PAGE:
model-based engineering

About Webel IT Australia

Webel - in operation in Australia since 2000 - is a Scientific IT Consultancy specialising in web application development, Content Management System (CMS) web sites, model-based software engineering and systems engineering using technologies such as:

Proprietor Dr Darren welcomes you to Webel IT Australia - the "Elements of the Web"

IT Training

Webel promotes graphical, model-based development and offers Advanced UML and SysML training seminars and workshops, including courses in model-based Java and XML engineering and how to progressively refactor existing systems using reverse-engineering into graphical UML.

Dr Darren is recognised as a leader in graphical software and systems engineering technologies and worked as an expert consultant on MagicDraw UML and the MD SysML Plugin.

The Doctor is in the Webel IT Australia house and available for hire

Just phone +61 (2) 9386 0090 or email Webel consultant Dr Darren in Bondi, Sydney, Australia, to ask about Webel's services for UML™-driven graphical software engineering with Java™ and XML, expert domain and requirements modelling with UML™ Parsing Analysis, graphical systems engineering with SysML, and custom data analysis. Webel also offers PHP-driven Drupal™ Content Management System (CMS) web sites, as well as audio, video, and media services, and unique Pure Data real-time audio and video synthesis services. (That's Dr Darren left working from his Webel office day and night.)

Latest résumé versions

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Science zone

Dr Darren of Webel originally trained as a computational physicist and applied mathematician, performed research from 1988 to 1993 in radio astronomy and astrophysics, and worked as a scientific computing expert and particle accelerator physicist from 1993 to 1999, as well as working on numerous science and education projects after establishing the Webel IT Australia Scientific IT Consultancy in 2000. You can find out more about his science career at: Dr Darren Kelly's full-career Curriculum Vitae.

From Wikipedia: Computational Physics (Aug 2016):

Computational physics is the study and implementation of numerical analysis to solve problems in physics for which a quantitative theory already exists. Historically, computational physics was the first application of modern computers in science, and is now a subset of computational science.

It is sometimes regarded as a subdiscipline (or offshoot) of theoretical physics, but others consider it an intermediate branch between theoretical and experimental physics, a third way that supplements theory and experiment.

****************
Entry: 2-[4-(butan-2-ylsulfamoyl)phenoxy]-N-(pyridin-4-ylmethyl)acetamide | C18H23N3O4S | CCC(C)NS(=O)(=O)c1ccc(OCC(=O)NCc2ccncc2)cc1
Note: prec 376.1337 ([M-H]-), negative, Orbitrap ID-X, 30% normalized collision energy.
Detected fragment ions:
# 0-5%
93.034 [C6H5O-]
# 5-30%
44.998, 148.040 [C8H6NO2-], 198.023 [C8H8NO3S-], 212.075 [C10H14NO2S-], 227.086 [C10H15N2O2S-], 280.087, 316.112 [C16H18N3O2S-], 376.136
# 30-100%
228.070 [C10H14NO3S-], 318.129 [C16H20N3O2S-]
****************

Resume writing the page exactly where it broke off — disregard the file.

This zone features various (mostly archival and historical) science projects, many of which demonstrate applications of the model-based software engineering and systems engineering technologies promoted on this site and offered as Webel services.

HERA particle accelerator: electron Beam Loss Monitor lifetime disruption plots
Example of numerical integation and visualisation of a differential equation in the Maple symbolic algebra system
Maple 3d plot animation example
Maple example: symbolic algebra equation and numerical solution
HERA particle accelerator: custom data analysis application
CT scan slice: visualisation example: 1
CT scan slice: visualisation example: 2
MOST radiotelescope: Java3D animation: steering (9.8M)
Figure 2: A diagram of MOST with the numbering system used in this  thesis report (1988)
Figure 3: MOST radiotelescope: A diagram of the coordinate system used in the report (1988)
Figure 10: the MOST radiotelescope synthesised beam
Figure 1: MOST radiotelescope "skymap" from observation of a strong point source at field centre
Figure 11: Model: UML2 composite structure diagram of the monochromator assembly
Figure 09: Model: bunker shield assembly for the Platypus reflectometer as "wrapped block" class diagram.
Figure 10: Model: UML2 composite structure diagram for the monochromation beam stage of the neutron diffractometers of the OPAL NBIs.
Figure 12: Model: UML2 composite structure diagram of the monochromator stage assembly with motorised goniometer rotation, tilt, and translation stages, which are driven by encoded devices.
Figure 13: Model: wrapped block class diagram (software engineering view) for the entire monochromation beam ("logical") stage.

Contents of: Science zone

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